Sens. Chuck SchumerCharles SchumerOvernight Finance: Trump takes victory lap at Carrier plant | House passes 'too big to fail' revamp | Trump econ team takes shape Anti-Defamation League: Ellison's past remarks about Israel 'disqualifying' Dems press Trump to keep Obama overtime rule MORE (D-N.Y.) and Kirsten GillibrandKirsten GillibrandMeet Trump’s ‘mad dog’ for the Pentagon McCain to support waiver for Mattis, Trump team says Dem senator comes out against waiver for Mattis to be Defense head MORE (D-N.Y.) announced Sunday they have struck a deal with Senate Republicans to pass a 9/11 healthcare bill, one of the last items remaining on the lame-duck schedule.
Republican leaders have signed off on the substance of the legislation, but uncertainty remains over whether there will be enough time to pass it before Christmas. Schumer is worried that some opponents might try to set procedural holders to delay floor action beyond the end of this week.
“The unresolved issues mainly relate to timing, not to the substance of the bill,” Schumer told reporters Sunday. “We believe if we had all the time we need, we would get a majority of votes in both houses. So we’re going to have to navigate, but we think, as we said, that the finish line’s in sight.”
The James Zadroga 9/11 Health and Compensation Act would authorize the World Trade Center Healthcare Program to monitor and provide specialized treatment for 9/11 responders — including firefighters, police officers and clean-up crew — and residents living near the disaster site.
Republicans blocked a version of the bill Dec. 9 with a filibuster because they said the provisions to pay for the healthcare program would violate international tax treaties.
Schumer and Gillibrand won Republican support by changing the provisions to offset the cost of the legislation and reducing the bill’s overall cost from $7.4 billion to $6.2 billion.
Schumer said the program could be downsized because of a recent $712.5 million legal settlement won by rescue and recovery workers.
"So that allows us to reduce the bill without diminishing the healthcare, but the fact that we have reduced the amount has meant a lot to our Republican colleagues," Schumer said.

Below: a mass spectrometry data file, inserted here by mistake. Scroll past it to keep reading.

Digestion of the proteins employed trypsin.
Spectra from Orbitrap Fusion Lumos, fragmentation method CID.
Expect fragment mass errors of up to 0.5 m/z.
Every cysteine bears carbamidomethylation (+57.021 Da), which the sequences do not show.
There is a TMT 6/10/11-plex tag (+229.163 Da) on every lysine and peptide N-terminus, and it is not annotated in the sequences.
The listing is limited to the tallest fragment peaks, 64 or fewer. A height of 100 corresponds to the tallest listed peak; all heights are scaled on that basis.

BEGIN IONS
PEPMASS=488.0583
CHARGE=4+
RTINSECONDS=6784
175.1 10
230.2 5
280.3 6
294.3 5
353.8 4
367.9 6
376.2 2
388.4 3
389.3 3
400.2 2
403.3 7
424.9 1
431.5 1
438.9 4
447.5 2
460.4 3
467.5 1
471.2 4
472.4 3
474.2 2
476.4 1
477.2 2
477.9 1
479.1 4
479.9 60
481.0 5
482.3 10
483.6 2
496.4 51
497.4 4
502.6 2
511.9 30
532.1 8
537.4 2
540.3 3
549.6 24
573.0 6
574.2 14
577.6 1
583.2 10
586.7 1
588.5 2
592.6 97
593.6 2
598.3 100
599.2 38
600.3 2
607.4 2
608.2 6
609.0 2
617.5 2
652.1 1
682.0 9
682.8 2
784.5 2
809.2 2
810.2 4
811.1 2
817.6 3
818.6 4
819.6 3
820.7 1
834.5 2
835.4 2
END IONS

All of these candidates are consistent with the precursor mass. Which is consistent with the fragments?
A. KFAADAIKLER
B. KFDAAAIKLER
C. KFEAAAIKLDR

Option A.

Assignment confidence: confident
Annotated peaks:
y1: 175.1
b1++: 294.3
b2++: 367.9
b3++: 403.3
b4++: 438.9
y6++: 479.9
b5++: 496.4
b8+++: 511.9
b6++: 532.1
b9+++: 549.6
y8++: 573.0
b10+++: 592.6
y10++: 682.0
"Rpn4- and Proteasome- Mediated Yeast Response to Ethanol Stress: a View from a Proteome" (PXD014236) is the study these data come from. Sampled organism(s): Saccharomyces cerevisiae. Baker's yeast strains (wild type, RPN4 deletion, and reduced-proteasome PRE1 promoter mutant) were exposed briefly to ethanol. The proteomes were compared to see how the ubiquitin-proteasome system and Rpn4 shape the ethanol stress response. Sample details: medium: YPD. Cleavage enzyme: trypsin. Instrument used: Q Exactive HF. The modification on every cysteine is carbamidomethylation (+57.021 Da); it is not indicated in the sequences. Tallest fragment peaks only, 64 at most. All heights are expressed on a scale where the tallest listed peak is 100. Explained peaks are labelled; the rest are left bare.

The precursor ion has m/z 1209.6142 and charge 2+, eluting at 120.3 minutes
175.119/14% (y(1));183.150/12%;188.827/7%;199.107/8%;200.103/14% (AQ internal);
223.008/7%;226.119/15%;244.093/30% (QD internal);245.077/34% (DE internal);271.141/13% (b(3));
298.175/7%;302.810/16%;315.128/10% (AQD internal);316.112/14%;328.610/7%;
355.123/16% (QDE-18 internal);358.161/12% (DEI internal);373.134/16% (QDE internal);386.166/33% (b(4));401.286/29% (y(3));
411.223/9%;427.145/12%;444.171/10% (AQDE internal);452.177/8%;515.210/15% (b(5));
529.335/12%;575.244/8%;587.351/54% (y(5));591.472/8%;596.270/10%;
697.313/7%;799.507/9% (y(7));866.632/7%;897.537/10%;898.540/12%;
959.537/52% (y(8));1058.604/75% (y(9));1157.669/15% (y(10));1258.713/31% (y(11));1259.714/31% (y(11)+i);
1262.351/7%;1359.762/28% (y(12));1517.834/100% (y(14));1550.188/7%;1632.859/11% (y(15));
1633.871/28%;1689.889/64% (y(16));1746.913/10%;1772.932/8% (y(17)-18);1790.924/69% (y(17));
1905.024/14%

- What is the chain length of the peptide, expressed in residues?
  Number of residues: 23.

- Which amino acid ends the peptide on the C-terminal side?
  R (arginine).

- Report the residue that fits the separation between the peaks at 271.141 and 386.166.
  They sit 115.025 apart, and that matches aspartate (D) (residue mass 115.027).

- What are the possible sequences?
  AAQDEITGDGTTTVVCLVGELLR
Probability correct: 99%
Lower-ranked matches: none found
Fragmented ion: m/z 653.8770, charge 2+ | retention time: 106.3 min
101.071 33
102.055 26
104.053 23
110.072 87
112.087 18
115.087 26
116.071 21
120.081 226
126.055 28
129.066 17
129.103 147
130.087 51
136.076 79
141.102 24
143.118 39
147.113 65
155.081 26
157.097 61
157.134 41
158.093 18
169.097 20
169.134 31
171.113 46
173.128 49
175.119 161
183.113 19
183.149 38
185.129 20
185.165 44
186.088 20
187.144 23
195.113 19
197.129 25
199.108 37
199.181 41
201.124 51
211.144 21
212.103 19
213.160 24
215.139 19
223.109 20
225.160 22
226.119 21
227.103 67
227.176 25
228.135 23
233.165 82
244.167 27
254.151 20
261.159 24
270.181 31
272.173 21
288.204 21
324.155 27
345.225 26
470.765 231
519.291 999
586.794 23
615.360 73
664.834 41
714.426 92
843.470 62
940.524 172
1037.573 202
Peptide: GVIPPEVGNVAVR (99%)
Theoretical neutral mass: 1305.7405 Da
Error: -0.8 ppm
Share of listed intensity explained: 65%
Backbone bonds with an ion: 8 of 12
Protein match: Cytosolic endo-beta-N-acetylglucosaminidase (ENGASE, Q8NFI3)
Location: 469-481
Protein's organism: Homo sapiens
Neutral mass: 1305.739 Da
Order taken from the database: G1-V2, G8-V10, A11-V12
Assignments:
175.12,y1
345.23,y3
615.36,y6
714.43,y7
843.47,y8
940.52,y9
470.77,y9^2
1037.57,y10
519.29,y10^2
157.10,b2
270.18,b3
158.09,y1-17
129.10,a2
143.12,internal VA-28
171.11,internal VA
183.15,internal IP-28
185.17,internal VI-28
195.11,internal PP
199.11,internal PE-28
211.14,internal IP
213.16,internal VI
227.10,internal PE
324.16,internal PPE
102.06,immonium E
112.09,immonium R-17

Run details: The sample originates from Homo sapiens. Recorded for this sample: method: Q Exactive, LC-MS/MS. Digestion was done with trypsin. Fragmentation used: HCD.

Democrats began to see Republican obstruction of the 9/11 healthcare bill as a potent political topic. Reid vowed to hold a second vote on the legislation within days of Republican senators blocking it.
Left-leaning comedian Jon Stewart also raised the issue's profile by inviting four 9/11 first responders suffering from cancer and other health ailments to discuss Senate Republican opposition to the bill.
Stewart asked the workers about Senate Republican Leader Mitch McConnellMitch McConnellDriverless car industry embraces Trump’s Transportation pick Trump flirts with Dems for Cabinet Lawmakers eye early exit from Washington MORE’s (Ky.) decision to block the bill after showing his guests a clip of McConnell choking up on the Senate floor over the retirement of Sen. Judd Gregg (R-N.H.).
“What’s going through your mind as you watch this process go down?” Stewart asked.
Kenny Specht a 13-year veteran of the FDNY, who is suffering from cancer, said, “I feel bad for Mitch McConnell.
“He said something very important, that he’s going to watch his friend walk out of the Senate chambers, and, unfortunately, that’s more than a New York City firefighter can say about 343 of his brothers who can’t walk anymore.”
A Senate GOP aide said Republican senators didn’t oppose the bill because of a lack of sympathy for first responders. The aide said the earlier version of the bill would violate international treaties and if the provision was fixed, GOP support would follow.
"It's one thing to make an emotional appeal, to say we need to care for
somebody who did something good," Minority Whip Jon Kyl (R-Ariz.) said on "Fox News Sunday" earlier in the day. "It's another to do it in a sensible
way. And that's all we're asking for."
The new version of the 9/11 bill would raise $4.6 billion by imposing a 2-percent excise fee on foreign manufacturers and companies based in countries that are not part of an international procurement agreement.